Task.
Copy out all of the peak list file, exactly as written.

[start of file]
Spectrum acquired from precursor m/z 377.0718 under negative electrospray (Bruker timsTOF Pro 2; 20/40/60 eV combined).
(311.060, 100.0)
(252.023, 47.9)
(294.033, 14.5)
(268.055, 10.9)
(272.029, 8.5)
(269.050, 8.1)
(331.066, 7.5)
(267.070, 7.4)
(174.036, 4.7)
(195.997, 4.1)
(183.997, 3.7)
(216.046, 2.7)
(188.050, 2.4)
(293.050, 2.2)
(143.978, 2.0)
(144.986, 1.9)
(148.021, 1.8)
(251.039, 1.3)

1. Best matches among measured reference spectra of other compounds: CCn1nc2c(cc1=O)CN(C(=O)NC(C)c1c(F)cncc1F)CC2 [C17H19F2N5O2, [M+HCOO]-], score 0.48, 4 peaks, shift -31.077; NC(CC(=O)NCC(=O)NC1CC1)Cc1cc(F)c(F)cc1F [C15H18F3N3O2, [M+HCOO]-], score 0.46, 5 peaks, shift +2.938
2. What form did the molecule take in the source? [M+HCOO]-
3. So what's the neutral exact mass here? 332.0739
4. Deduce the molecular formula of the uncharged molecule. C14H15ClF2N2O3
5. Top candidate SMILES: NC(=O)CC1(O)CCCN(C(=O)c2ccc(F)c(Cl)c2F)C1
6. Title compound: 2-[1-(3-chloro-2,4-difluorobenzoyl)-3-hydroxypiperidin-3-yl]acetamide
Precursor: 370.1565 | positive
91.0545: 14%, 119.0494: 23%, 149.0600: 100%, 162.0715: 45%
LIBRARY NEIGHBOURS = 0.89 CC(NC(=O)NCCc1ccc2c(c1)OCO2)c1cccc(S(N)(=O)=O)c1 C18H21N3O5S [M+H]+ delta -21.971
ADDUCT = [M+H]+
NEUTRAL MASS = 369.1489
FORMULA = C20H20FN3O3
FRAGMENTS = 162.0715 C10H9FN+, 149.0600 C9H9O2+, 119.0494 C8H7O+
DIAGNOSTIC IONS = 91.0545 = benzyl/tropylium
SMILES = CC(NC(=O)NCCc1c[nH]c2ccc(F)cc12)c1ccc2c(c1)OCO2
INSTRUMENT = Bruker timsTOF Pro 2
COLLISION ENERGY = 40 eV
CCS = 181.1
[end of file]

Spectrum acquired from precursor m/z 377.0718 under negative electrospray (Bruker timsTOF Pro 2; 20/40/60 eV combined).
(311.060, 100.0)
(252.023, 47.9)
(294.033, 14.5)
(268.055, 10.9)
(272.029, 8.5)
(269.050, 8.1)
(331.066, 7.5)
(267.070, 7.4)
(174.036, 4.7)
(195.997, 4.1)
(183.997, 3.7)
(216.046, 2.7)
(188.050, 2.4)
(293.050, 2.2)
(143.978, 2.0)
(144.986, 1.9)
(148.021, 1.8)
(251.039, 1.3)

1. Best matches among measured reference spectra of other compounds: CCn1nc2c(cc1=O)CN(C(=O)NC(C)c1c(F)cncc1F)CC2 [C17H19F2N5O2, [M+HCOO]-], score 0.48, 4 peaks, shift -31.077; NC(CC(=O)NCC(=O)NC1CC1)Cc1cc(F)c(F)cc1F [C15H18F3N3O2, [M+HCOO]-], score 0.46, 5 peaks, shift +2.938
2. What form did the molecule take in the source? [M+HCOO]-
3. So what's the neutral exact mass here? 332.0739
4. Deduce the molecular formula of the uncharged molecule. C14H15ClF2N2O3
5. Top candidate SMILES: NC(=O)CC1(O)CCCN(C(=O)c2ccc(F)c(Cl)c2F)C1
6. Title compound: 2-[1-(3-chloro-2,4-difluorobenzoyl)-3-hydroxypiperidin-3-yl]acetamide
Precursor: 370.1565 | positive
91.0545: 14%, 119.0494: 23%, 149.0600: 100%, 162.0715: 45%
LIBRARY NEIGHBOURS = 0.89 CC(NC(=O)NCCc1ccc2c(c1)OCO2)c1cccc(S(N)(=O)=O)c1 C18H21N3O5S [M+H]+ delta -21.971
ADDUCT = [M+H]+
NEUTRAL MASS = 369.1489
FORMULA = C20H20FN3O3
FRAGMENTS = 162.0715 C10H9FN+, 149.0600 C9H9O2+, 119.0494 C8H7O+
DIAGNOSTIC IONS = 91.0545 = benzyl/tropylium
SMILES = CC(NC(=O)NCCc1c[nH]c2ccc(F)cc12)c1ccc2c(c1)OCO2
INSTRUMENT = Bruker timsTOF Pro 2
COLLISION ENERGY = 40 eV
CCS = 181.1